Now the bros are really in hot water. The local authorities are after them as is the Secret Service. However, they do manage to get to Florida, attempting to follow the money to the daughter of the account's late owner. Said owner was a techno wiz for Disney, a mind boggling inventor. As amazing as the wiz's invention is, it's really nothing compared to what Oliver and Charlie eventually discover in this page-turner of a tale.
Those with an interest in high and low finance will find enjoyment aplenty in "The Millionaires." Meltzer fans will revel in their author's latest spin on boardroom crime.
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3.0 out of 5 stars A Good Storyline with Weak Characters and Confusion, Feb. 29 2004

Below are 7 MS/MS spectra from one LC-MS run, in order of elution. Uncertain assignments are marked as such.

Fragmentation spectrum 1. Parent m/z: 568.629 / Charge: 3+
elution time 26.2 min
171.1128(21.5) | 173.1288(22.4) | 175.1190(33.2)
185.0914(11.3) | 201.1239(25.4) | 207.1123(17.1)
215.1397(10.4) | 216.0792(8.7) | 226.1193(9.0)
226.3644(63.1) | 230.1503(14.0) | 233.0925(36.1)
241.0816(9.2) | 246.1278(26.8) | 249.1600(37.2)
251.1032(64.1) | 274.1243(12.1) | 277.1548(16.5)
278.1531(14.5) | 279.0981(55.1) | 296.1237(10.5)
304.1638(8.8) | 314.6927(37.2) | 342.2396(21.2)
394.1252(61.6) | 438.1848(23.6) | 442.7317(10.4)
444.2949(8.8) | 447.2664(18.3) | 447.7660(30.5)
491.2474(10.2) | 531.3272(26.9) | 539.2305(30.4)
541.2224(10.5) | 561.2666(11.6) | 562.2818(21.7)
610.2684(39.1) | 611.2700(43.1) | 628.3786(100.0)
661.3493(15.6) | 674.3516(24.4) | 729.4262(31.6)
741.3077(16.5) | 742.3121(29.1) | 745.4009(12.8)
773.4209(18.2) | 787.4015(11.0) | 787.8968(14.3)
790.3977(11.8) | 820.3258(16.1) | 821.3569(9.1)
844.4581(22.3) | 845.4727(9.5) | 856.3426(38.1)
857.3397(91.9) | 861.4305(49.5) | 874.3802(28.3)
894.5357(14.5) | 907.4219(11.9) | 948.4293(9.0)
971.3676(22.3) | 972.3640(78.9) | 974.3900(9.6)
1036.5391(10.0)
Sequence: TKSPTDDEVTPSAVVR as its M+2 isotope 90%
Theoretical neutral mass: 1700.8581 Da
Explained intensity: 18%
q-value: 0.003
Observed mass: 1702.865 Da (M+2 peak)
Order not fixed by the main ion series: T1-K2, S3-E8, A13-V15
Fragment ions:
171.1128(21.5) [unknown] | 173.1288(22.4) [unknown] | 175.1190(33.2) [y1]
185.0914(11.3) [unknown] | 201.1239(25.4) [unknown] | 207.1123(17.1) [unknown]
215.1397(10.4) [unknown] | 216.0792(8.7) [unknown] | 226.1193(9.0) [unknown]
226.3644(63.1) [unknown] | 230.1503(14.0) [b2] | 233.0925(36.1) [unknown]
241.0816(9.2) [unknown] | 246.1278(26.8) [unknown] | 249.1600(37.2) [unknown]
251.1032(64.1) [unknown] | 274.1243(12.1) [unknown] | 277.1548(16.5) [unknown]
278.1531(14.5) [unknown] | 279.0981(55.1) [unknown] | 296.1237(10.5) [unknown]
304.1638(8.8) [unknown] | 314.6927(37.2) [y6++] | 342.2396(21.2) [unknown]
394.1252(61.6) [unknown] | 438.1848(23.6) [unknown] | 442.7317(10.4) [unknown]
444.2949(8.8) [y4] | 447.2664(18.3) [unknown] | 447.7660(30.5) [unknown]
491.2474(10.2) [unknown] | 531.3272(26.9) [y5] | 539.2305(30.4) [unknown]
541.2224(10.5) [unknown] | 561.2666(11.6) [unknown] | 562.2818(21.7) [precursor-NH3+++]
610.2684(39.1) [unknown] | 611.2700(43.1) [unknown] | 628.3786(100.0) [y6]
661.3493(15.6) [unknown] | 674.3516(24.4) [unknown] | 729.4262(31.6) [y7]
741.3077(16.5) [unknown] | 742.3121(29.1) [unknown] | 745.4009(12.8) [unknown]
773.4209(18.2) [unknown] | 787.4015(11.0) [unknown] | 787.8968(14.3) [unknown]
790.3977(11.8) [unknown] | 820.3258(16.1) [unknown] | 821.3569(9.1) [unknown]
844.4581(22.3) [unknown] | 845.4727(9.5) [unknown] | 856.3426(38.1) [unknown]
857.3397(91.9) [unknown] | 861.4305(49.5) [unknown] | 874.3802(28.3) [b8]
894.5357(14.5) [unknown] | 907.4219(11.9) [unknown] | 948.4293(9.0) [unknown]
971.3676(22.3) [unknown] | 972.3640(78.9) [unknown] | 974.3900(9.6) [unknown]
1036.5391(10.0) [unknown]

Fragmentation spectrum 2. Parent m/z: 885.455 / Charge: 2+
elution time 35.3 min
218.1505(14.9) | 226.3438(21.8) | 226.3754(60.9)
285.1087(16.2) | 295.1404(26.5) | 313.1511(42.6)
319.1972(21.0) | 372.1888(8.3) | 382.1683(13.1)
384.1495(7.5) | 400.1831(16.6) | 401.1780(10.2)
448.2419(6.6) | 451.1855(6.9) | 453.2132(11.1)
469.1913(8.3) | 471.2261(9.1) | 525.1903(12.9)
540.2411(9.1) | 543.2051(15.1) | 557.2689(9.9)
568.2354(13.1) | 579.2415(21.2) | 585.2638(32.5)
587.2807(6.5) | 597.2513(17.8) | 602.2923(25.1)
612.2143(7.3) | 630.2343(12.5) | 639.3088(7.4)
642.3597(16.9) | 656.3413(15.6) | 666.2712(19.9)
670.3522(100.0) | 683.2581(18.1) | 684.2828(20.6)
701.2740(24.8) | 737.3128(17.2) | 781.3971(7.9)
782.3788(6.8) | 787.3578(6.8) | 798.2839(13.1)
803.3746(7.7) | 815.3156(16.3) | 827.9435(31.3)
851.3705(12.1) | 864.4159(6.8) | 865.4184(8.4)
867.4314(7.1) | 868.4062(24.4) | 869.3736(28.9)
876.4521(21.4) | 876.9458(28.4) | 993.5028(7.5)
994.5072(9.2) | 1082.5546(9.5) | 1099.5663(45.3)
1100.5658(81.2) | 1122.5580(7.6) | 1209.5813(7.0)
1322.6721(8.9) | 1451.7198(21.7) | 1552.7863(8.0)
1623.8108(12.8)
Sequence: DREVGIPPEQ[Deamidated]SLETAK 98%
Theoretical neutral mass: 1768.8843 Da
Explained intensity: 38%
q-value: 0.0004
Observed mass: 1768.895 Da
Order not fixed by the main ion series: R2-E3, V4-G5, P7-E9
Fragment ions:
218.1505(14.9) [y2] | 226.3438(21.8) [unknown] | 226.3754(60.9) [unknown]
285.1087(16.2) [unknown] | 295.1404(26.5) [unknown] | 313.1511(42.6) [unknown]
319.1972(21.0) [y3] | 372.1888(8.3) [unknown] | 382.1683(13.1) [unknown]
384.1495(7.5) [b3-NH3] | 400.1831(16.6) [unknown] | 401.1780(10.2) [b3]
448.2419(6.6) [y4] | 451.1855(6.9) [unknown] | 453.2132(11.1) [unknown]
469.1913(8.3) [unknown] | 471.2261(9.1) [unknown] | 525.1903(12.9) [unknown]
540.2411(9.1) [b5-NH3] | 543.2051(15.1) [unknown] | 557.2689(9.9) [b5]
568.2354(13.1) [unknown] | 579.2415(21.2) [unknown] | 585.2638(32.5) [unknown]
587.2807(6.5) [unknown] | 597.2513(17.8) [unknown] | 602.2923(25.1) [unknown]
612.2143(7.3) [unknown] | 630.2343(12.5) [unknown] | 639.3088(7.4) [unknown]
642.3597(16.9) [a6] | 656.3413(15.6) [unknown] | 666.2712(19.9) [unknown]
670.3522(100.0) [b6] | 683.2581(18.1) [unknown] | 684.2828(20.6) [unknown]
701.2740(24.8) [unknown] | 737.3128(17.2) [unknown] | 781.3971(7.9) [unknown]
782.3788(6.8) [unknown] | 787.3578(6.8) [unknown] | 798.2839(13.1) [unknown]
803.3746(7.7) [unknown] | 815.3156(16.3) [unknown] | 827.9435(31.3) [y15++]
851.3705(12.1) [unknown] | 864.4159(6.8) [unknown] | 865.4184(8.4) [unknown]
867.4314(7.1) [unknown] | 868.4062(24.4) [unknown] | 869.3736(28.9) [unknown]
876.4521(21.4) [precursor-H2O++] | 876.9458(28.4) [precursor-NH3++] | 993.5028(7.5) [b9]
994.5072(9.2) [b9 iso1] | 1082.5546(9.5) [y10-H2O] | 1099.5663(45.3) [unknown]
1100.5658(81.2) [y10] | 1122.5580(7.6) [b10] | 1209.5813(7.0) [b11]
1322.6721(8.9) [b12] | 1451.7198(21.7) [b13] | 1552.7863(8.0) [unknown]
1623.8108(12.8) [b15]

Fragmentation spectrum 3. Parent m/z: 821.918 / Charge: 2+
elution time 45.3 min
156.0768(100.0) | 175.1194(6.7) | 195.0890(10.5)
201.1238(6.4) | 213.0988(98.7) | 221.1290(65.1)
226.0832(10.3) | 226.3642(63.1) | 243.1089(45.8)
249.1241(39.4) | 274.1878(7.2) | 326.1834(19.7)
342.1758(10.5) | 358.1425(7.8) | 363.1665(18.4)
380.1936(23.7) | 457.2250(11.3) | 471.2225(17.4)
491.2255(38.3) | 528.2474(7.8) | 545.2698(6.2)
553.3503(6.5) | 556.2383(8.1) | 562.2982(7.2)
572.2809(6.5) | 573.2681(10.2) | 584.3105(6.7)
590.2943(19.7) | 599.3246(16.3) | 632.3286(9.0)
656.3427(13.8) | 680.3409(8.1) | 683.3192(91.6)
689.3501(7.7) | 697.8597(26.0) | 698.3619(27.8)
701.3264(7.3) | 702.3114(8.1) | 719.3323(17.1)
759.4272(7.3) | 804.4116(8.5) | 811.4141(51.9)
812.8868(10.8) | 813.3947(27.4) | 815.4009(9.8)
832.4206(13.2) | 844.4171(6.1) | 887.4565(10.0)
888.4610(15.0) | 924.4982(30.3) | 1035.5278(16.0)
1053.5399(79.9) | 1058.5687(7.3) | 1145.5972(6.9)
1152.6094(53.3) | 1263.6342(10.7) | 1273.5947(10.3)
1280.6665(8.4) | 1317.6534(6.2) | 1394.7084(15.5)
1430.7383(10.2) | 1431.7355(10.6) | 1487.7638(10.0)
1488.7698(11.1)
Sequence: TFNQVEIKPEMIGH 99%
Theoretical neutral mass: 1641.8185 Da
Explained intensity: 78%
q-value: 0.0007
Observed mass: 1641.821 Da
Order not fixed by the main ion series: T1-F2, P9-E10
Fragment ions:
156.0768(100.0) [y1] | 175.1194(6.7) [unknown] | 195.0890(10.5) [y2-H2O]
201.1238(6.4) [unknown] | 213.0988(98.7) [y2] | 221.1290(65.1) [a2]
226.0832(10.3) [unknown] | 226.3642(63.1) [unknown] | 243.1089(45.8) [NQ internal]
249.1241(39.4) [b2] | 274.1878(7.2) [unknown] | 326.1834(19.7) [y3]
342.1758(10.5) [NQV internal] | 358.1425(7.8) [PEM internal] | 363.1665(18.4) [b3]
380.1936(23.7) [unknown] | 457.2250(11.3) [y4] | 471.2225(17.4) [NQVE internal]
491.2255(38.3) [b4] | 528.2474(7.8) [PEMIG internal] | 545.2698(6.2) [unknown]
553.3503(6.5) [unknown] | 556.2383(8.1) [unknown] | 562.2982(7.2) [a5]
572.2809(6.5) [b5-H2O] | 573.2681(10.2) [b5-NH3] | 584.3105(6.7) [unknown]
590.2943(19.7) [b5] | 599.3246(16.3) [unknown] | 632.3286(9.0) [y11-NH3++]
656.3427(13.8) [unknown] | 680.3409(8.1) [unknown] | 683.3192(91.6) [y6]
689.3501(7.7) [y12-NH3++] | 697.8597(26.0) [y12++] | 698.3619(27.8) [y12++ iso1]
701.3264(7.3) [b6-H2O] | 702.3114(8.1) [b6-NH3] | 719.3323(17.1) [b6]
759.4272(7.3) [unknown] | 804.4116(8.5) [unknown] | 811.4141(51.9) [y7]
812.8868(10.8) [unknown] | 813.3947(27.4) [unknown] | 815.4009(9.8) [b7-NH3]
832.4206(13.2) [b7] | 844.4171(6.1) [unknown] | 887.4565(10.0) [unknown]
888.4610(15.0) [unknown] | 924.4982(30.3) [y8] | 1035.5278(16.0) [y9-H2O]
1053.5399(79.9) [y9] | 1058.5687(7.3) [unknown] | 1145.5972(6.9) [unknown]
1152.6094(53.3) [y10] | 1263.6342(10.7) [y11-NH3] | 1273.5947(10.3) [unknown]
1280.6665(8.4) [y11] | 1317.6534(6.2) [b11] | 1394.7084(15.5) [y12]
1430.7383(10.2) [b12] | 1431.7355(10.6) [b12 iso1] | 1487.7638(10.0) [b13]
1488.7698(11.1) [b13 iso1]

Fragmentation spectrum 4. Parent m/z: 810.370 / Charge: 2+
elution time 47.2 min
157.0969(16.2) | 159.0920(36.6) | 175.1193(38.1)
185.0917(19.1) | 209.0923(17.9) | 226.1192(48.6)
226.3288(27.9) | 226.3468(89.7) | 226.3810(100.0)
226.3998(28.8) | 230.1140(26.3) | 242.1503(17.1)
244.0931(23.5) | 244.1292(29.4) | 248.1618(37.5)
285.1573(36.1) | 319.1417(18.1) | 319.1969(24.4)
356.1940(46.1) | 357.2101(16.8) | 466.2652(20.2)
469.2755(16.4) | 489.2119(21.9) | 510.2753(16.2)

By A Customer
Unlike Meltzer's other books, The Millionaires is choppy reading. The story line is basically good - young up and comer at a private bank rationalizes stealing a million and gets sucked into a far greater theft by others in the firm. It reads like a first draft and borders on sloppy. The characters are not well drawn. An ok beach book but it wouldn't be at the top of my list. Disappointing compared to Meltzer's other books.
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4.0 out of 5 stars Fast paced, but not perfect, Feb. 26 2004
By A Customer
Meltzer delivers a solid thriller. The last half of the book was very entertaining and kept you turning the pages. I recommend reading it yourself! The only knock I have against the book is all the non-verbal communication between the brothers. Sure you sometimes know what someone is thinking, but the Caruso brothers communicate without words far too often (like a pair of friggin' aliens). I highly recommend The Partner by John Grisham. Stephen Frey delivers more action in The Vulture Fund and The Inner Sanctum. My favorite author, however, remains Jeffrey Deaver...author of The Bone Collector, The Coffin Dancer, and The Devil's Teardrop...all great reads.